Serbs call for a united state: Morillon backs aid deal

BOSNIAN Serb leaders, backed by nationalist politicians in Belgrade, are pushing for the creation of a united Serbian state linking all Serbs who live outside Serbian-dominated rump Yugoslavia. The plan, which is certain to draw international condemnation, would merge Serbian-controlled areas of Bosnia with parts of Croatia that were conquered by the Serbs in 1991. Serbia's critics will see the plan as a prelude to the unification of all Serbian lands, including Serbia and Montenegro, an objective which Serbian nationalists have had in mind since the Yugoslav wars erupted in 1991.

To counter Croatian objections, the plan envisages that Croatia will be allowed to regain control of much of the Krajina enclave, which borders Croatia's Adriatic coast and is a UN-protected area under the authority of local Serbs. The Serbs will also allow the Croats a free hand in Western Herzegovina, an area next to Krajina where Bosnian Croats have already set up their own state and use the Croatian currency. In this way, the Serbs and Croats would implement their agreement, first reached at a meeting last May between the Bosnian Serb leader, Radovan Karadzic, and the Bosnian Croat leader, Mate Boban, to divide the republic at the expense of the Muslims.

Political sources in Belgrade said that the new Serbian state could be proclaimed before the start of May. They said that the plan had the support of Dobrica Cosic, the President of the rump Yugoslav state.

A strong hint that the plan is under active consideration was given on Saturday by Vojislav Seselj, the leader of the Serbian Radical Party, which is the second largest political party in the parliaments of Serbia and rump Yugoslavia. In a speech in Banja Luka, a Serbian stronghold in northern Bosnia, Mr Seselj said that his party's long-term goal was the creation of a single, enlarged Serbian state. But he said that a first stage in this process should be the formation of a state from Serbian-held lands in Bosnia and Croatia.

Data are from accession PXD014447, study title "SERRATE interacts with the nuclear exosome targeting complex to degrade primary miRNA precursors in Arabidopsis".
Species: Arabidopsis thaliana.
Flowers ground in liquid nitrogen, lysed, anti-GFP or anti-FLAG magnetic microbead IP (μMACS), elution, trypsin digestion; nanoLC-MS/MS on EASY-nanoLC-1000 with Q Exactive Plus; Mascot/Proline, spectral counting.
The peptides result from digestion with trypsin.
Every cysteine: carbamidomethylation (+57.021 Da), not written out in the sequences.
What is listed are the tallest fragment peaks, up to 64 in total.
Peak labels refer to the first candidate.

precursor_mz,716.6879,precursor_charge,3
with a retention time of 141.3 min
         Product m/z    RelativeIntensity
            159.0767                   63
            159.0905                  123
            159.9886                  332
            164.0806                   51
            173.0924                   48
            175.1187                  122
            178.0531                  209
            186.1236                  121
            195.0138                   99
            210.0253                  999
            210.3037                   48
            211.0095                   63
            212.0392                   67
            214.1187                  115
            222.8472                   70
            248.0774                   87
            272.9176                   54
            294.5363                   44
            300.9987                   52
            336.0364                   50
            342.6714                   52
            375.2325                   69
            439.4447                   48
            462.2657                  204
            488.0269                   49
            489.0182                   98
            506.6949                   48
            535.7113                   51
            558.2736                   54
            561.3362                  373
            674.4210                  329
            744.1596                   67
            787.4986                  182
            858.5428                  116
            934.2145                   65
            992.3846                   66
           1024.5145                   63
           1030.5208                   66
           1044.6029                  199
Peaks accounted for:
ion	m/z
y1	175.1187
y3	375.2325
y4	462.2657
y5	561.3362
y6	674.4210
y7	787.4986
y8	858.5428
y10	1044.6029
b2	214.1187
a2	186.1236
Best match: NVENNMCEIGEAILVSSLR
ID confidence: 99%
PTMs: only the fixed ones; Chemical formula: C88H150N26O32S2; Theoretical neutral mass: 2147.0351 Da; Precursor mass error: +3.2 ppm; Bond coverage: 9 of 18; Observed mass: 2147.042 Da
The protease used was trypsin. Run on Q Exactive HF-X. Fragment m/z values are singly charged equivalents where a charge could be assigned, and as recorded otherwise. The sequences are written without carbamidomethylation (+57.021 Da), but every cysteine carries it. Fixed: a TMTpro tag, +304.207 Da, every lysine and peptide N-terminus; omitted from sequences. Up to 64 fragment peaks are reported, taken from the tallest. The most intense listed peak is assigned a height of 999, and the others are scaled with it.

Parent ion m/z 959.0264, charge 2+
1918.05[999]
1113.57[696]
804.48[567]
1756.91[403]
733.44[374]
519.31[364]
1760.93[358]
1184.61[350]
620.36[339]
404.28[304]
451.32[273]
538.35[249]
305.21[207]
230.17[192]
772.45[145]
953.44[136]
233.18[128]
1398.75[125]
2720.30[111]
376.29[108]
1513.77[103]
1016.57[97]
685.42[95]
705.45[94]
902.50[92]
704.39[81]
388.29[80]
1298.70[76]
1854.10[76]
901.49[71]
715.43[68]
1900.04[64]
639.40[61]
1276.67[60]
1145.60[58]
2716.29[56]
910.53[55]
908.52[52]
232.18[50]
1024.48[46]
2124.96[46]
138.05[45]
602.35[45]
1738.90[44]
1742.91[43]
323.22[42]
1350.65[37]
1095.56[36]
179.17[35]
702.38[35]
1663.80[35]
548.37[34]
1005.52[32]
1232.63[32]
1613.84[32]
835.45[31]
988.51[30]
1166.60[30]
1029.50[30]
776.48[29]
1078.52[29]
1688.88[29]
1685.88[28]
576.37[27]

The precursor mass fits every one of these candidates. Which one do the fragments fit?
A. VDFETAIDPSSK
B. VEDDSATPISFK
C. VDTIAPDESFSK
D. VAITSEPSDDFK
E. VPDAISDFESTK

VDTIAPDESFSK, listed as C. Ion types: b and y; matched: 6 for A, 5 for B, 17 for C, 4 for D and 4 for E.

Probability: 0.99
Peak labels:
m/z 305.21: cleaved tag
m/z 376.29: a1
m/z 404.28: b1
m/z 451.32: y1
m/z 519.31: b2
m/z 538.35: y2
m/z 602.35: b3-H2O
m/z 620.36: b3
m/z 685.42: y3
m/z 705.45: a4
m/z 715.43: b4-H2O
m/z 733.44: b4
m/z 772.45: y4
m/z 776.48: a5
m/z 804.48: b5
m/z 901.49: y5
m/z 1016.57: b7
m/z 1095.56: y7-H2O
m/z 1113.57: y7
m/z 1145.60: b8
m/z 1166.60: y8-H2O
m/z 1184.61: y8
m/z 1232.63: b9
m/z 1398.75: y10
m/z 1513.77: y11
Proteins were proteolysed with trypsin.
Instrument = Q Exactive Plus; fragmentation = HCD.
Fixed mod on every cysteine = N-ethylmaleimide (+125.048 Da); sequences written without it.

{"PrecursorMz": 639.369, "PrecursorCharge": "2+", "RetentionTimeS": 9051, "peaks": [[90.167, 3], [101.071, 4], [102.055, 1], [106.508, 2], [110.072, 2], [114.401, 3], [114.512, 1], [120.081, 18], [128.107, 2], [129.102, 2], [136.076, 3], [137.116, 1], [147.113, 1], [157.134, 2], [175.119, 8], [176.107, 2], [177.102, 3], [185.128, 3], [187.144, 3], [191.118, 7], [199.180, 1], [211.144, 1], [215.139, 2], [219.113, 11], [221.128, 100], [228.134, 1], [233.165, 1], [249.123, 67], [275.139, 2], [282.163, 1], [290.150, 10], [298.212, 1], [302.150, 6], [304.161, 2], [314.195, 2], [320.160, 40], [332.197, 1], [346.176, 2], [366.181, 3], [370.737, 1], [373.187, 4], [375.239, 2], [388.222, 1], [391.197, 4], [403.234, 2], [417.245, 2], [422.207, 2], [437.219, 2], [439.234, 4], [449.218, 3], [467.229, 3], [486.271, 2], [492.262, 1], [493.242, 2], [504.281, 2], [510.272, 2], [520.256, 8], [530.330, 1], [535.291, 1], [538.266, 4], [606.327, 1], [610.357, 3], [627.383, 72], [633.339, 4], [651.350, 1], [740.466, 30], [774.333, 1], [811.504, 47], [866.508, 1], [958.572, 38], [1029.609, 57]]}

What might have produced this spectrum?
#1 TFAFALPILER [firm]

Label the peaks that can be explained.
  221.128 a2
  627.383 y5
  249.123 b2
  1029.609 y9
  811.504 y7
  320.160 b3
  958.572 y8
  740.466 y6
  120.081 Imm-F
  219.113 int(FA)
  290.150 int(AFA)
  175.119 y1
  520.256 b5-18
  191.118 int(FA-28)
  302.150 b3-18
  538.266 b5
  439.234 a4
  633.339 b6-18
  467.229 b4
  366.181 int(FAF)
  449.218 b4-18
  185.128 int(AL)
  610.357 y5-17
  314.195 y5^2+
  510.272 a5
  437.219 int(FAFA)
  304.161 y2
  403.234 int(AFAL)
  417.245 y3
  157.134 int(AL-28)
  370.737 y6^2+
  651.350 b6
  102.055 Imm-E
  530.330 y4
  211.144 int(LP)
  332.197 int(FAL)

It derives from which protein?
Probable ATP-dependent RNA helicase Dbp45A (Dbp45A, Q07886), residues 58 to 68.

In eastern Bosnia the commander of UN forces, General Philippe Morillon, negotiated with Bosnian Serb leaders to try to ensure that 18 trucks of humanitarian aid could reach the besieged town of Srebrenica. The Danish trucks have been stranded on the Serbian side of the Drina river border for two days. General Morillon became a hero for many Muslims when he led an aid convoy into Srebrenica on Friday and evacuated about 700 people from the town, including 110 wounded.

General Morillon said yesterday that a UN convoy would begin evacuating Serbian families from Tuzla today, meeting the Serbian pre-condition for allowing further evacuations from Srebrenica. The general, who travelled to Tuzla earlier in the day, called for a company of UN Protection Force troops to be sent to Srebrenica to ensure that the town did not fall into the Serbian hands. He said he hoped to conclude a ceasefire today with the Bosnian Serb General, Ratko Mladic, at Bratunac, a Serb-controlled town close to the border with Serbia.

In Paris, the French Defence Ministry announced yesterday that it is sending two cargo planes to join US aircraft in airdropping relief aid into Bosnia. The planes will operate from the US base in Frankfurt.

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